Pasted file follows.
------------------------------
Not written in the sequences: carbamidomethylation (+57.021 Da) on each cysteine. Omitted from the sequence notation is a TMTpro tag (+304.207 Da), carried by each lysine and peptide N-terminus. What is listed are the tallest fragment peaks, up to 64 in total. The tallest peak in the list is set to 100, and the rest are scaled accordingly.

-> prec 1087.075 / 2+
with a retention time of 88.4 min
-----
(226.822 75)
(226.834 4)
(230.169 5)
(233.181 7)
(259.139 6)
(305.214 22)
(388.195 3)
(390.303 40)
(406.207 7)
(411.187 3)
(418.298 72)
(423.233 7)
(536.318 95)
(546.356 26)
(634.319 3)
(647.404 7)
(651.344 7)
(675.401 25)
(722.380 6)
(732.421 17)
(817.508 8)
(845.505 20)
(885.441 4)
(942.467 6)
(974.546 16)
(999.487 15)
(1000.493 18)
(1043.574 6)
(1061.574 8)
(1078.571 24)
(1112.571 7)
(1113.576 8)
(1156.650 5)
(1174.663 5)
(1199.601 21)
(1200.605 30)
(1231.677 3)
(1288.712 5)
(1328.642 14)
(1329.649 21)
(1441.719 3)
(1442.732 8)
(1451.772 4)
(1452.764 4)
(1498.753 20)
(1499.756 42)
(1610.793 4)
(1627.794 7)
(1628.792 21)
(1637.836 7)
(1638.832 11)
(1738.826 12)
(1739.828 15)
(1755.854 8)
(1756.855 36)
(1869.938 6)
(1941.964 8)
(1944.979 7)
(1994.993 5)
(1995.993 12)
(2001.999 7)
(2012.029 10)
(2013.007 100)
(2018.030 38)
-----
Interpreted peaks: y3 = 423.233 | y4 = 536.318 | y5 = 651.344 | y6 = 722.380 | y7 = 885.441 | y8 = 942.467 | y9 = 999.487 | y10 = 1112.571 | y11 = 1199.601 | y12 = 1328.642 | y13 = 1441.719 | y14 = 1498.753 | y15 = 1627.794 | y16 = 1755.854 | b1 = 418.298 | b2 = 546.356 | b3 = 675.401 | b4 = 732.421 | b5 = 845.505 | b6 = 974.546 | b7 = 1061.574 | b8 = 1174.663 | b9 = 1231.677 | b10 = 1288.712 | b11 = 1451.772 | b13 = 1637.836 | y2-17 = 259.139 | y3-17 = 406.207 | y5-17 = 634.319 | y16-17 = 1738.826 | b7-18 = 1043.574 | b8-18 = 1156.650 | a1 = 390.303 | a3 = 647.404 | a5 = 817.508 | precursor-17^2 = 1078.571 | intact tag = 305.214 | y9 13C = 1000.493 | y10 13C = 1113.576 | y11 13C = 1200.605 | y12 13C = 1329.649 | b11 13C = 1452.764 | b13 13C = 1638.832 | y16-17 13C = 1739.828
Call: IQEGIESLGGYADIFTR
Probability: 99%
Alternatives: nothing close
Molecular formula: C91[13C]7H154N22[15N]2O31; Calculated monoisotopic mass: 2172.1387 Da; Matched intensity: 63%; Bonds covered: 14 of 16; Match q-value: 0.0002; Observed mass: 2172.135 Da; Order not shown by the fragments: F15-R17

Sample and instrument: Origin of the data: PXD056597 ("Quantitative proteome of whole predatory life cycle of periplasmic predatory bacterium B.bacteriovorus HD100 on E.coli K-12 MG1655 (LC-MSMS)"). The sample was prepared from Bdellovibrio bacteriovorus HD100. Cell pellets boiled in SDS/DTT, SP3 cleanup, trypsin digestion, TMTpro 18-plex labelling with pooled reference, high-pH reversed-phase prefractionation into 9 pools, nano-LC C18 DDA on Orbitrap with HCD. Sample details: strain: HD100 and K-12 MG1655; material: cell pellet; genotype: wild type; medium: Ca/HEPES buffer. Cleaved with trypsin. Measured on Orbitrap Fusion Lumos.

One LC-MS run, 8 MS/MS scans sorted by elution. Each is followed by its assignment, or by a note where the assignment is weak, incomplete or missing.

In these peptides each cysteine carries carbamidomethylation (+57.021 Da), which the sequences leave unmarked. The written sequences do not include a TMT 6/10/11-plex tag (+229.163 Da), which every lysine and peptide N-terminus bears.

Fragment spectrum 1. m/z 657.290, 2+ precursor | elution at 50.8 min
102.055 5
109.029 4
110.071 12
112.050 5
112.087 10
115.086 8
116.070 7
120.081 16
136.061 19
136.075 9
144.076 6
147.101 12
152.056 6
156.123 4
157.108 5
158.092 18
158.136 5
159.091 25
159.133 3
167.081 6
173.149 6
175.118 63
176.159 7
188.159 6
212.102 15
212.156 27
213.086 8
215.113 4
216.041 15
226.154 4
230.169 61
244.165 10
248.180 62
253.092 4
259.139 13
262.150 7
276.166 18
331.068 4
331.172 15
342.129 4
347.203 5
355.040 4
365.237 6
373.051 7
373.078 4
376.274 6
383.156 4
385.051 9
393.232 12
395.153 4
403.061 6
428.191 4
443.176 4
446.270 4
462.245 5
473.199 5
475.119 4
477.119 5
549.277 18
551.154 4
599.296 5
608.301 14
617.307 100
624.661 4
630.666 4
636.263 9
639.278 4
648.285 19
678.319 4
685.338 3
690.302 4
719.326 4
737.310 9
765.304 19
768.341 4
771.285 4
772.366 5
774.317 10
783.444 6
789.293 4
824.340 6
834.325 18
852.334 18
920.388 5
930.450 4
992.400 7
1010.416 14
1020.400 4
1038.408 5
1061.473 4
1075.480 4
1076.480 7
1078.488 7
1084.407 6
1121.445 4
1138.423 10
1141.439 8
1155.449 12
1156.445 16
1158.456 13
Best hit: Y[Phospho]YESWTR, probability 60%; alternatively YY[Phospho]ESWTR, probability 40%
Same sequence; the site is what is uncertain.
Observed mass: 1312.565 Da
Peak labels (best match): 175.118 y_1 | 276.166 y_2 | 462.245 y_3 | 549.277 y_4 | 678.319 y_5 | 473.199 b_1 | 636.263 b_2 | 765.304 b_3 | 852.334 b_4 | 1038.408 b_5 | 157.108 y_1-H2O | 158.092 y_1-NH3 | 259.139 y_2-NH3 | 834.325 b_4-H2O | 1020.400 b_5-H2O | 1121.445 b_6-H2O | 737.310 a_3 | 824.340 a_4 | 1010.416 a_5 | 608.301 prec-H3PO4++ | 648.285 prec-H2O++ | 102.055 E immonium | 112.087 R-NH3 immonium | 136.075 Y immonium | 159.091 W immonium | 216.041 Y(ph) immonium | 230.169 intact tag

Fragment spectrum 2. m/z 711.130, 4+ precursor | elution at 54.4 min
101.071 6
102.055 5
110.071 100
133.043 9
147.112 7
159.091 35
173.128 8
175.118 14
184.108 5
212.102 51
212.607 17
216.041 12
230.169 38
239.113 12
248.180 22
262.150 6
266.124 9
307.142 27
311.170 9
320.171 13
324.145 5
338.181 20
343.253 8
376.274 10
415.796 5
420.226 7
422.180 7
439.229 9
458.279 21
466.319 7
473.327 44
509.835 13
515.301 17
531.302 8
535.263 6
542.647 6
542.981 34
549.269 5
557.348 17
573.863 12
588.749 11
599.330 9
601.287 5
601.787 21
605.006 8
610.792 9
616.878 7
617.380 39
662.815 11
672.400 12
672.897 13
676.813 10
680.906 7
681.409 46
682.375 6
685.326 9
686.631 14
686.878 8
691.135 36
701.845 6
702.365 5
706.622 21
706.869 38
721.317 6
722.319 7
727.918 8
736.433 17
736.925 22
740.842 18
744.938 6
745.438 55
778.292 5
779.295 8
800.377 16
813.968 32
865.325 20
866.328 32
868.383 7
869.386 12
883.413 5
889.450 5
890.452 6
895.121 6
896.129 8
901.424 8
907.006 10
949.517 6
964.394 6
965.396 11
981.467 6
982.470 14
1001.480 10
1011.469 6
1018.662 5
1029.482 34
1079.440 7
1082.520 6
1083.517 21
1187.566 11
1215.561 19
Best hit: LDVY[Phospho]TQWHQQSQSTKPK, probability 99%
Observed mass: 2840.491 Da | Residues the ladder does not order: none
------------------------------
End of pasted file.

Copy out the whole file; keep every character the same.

Not written in the sequences: carbamidomethylation (+57.021 Da) on each cysteine. Omitted from the sequence notation is a TMTpro tag (+304.207 Da), carried by each lysine and peptide N-terminus. What is listed are the tallest fragment peaks, up to 64 in total. The tallest peak in the list is set to 100, and the rest are scaled accordingly.

-> prec 1087.075 / 2+
with a retention time of 88.4 min
-----
(226.822 75)
(226.834 4)
(230.169 5)
(233.181 7)
(259.139 6)
(305.214 22)
(388.195 3)
(390.303 40)
(406.207 7)
(411.187 3)
(418.298 72)
(423.233 7)
(536.318 95)
(546.356 26)
(634.319 3)
(647.404 7)
(651.344 7)
(675.401 25)
(722.380 6)
(732.421 17)
(817.508 8)
(845.505 20)
(885.441 4)
(942.467 6)
(974.546 16)
(999.487 15)
(1000.493 18)
(1043.574 6)
(1061.574 8)
(1078.571 24)
(1112.571 7)
(1113.576 8)
(1156.650 5)
(1174.663 5)
(1199.601 21)
(1200.605 30)
(1231.677 3)
(1288.712 5)
(1328.642 14)
(1329.649 21)
(1441.719 3)
(1442.732 8)
(1451.772 4)
(1452.764 4)
(1498.753 20)
(1499.756 42)
(1610.793 4)
(1627.794 7)
(1628.792 21)
(1637.836 7)
(1638.832 11)
(1738.826 12)
(1739.828 15)
(1755.854 8)
(1756.855 36)
(1869.938 6)
(1941.964 8)
(1944.979 7)
(1994.993 5)
(1995.993 12)
(2001.999 7)
(2012.029 10)
(2013.007 100)
(2018.030 38)
-----
Interpreted peaks: y3 = 423.233 | y4 = 536.318 | y5 = 651.344 | y6 = 722.380 | y7 = 885.441 | y8 = 942.467 | y9 = 999.487 | y10 = 1112.571 | y11 = 1199.601 | y12 = 1328.642 | y13 = 1441.719 | y14 = 1498.753 | y15 = 1627.794 | y16 = 1755.854 | b1 = 418.298 | b2 = 546.356 | b3 = 675.401 | b4 = 732.421 | b5 = 845.505 | b6 = 974.546 | b7 = 1061.574 | b8 = 1174.663 | b9 = 1231.677 | b10 = 1288.712 | b11 = 1451.772 | b13 = 1637.836 | y2-17 = 259.139 | y3-17 = 406.207 | y5-17 = 634.319 | y16-17 = 1738.826 | b7-18 = 1043.574 | b8-18 = 1156.650 | a1 = 390.303 | a3 = 647.404 | a5 = 817.508 | precursor-17^2 = 1078.571 | intact tag = 305.214 | y9 13C = 1000.493 | y10 13C = 1113.576 | y11 13C = 1200.605 | y12 13C = 1329.649 | b11 13C = 1452.764 | b13 13C = 1638.832 | y16-17 13C = 1739.828
Call: IQEGIESLGGYADIFTR
Probability: 99%
Alternatives: nothing close
Molecular formula: C91[13C]7H154N22[15N]2O31; Calculated monoisotopic mass: 2172.1387 Da; Matched intensity: 63%; Bonds covered: 14 of 16; Match q-value: 0.0002; Observed mass: 2172.135 Da; Order not shown by the fragments: F15-R17

Sample and instrument: Origin of the data: PXD056597 ("Quantitative proteome of whole predatory life cycle of periplasmic predatory bacterium B.bacteriovorus HD100 on E.coli K-12 MG1655 (LC-MSMS)"). The sample was prepared from Bdellovibrio bacteriovorus HD100. Cell pellets boiled in SDS/DTT, SP3 cleanup, trypsin digestion, TMTpro 18-plex labelling with pooled reference, high-pH reversed-phase prefractionation into 9 pools, nano-LC C18 DDA on Orbitrap with HCD. Sample details: strain: HD100 and K-12 MG1655; material: cell pellet; genotype: wild type; medium: Ca/HEPES buffer. Cleaved with trypsin. Measured on Orbitrap Fusion Lumos.

One LC-MS run, 8 MS/MS scans sorted by elution. Each is followed by its assignment, or by a note where the assignment is weak, incomplete or missing.

In these peptides each cysteine carries carbamidomethylation (+57.021 Da), which the sequences leave unmarked. The written sequences do not include a TMT 6/10/11-plex tag (+229.163 Da), which every lysine and peptide N-terminus bears.

Fragment spectrum 1. m/z 657.290, 2+ precursor | elution at 50.8 min
102.055 5
109.029 4
110.071 12
112.050 5
112.087 10
115.086 8
116.070 7
120.081 16
136.061 19
136.075 9
144.076 6
147.101 12
152.056 6
156.123 4
157.108 5
158.092 18
158.136 5
159.091 25
159.133 3
167.081 6
173.149 6
175.118 63
176.159 7
188.159 6
212.102 15
212.156 27
213.086 8
215.113 4
216.041 15
226.154 4
230.169 61
244.165 10
248.180 62
253.092 4
259.139 13
262.150 7
276.166 18
331.068 4
331.172 15
342.129 4
347.203 5
355.040 4
365.237 6
373.051 7
373.078 4
376.274 6
383.156 4
385.051 9
393.232 12
395.153 4
403.061 6
428.191 4
443.176 4
446.270 4
462.245 5
473.199 5
475.119 4
477.119 5
549.277 18
551.154 4
599.296 5
608.301 14
617.307 100
624.661 4
630.666 4
636.263 9
639.278 4
648.285 19
678.319 4
685.338 3
690.302 4
719.326 4
737.310 9
765.304 19
768.341 4
771.285 4
772.366 5
774.317 10
783.444 6
789.293 4
824.340 6
834.325 18
852.334 18
920.388 5
930.450 4
992.400 7
1010.416 14
1020.400 4
1038.408 5
1061.473 4
1075.480 4
1076.480 7
1078.488 7
1084.407 6
1121.445 4
1138.423 10
1141.439 8
1155.449 12
1156.445 16
1158.456 13
Best hit: Y[Phospho]YESWTR, probability 60%; alternatively YY[Phospho]ESWTR, probability 40%
Same sequence; the site is what is uncertain.
Observed mass: 1312.565 Da
Peak labels (best match): 175.118 y_1 | 276.166 y_2 | 462.245 y_3 | 549.277 y_4 | 678.319 y_5 | 473.199 b_1 | 636.263 b_2 | 765.304 b_3 | 852.334 b_4 | 1038.408 b_5 | 157.108 y_1-H2O | 158.092 y_1-NH3 | 259.139 y_2-NH3 | 834.325 b_4-H2O | 1020.400 b_5-H2O | 1121.445 b_6-H2O | 737.310 a_3 | 824.340 a_4 | 1010.416 a_5 | 608.301 prec-H3PO4++ | 648.285 prec-H2O++ | 102.055 E immonium | 112.087 R-NH3 immonium | 136.075 Y immonium | 159.091 W immonium | 216.041 Y(ph) immonium | 230.169 intact tag

Fragment spectrum 2. m/z 711.130, 4+ precursor | elution at 54.4 min
101.071 6
102.055 5
110.071 100
133.043 9
147.112 7
159.091 35
173.128 8
175.118 14
184.108 5
212.102 51
212.607 17
216.041 12
230.169 38
239.113 12
248.180 22
262.150 6
266.124 9
307.142 27
311.170 9
320.171 13
324.145 5
338.181 20
343.253 8
376.274 10
415.796 5
420.226 7
422.180 7
439.229 9
458.279 21
466.319 7
473.327 44
509.835 13
515.301 17
531.302 8
535.263 6
542.647 6
542.981 34
549.269 5
557.348 17
573.863 12
588.749 11
599.330 9
601.287 5
601.787 21
605.006 8
610.792 9
616.878 7
617.380 39
662.815 11
672.400 12
672.897 13
676.813 10
680.906 7
681.409 46
682.375 6
685.326 9
686.631 14
686.878 8
691.135 36
701.845 6
702.365 5
706.622 21
706.869 38
721.317 6
722.319 7
727.918 8
736.433 17
736.925 22
740.842 18
744.938 6
745.438 55
778.292 5
779.295 8
800.377 16
813.968 32
865.325 20
866.328 32
868.383 7
869.386 12
883.413 5
889.450 5
890.452 6
895.121 6
896.129 8
901.424 8
907.006 10
949.517 6
964.394 6
965.396 11
981.467 6
982.470 14
1001.480 10
1011.469 6
1018.662 5
1029.482 34
1079.440 7
1082.520 6
1083.517 21
1187.566 11
1215.561 19
Best hit: LDVY[Phospho]TQWHQQSQSTKPK, probability 99%
Observed mass: 2840.491 Da | Residues the ladder does not order: none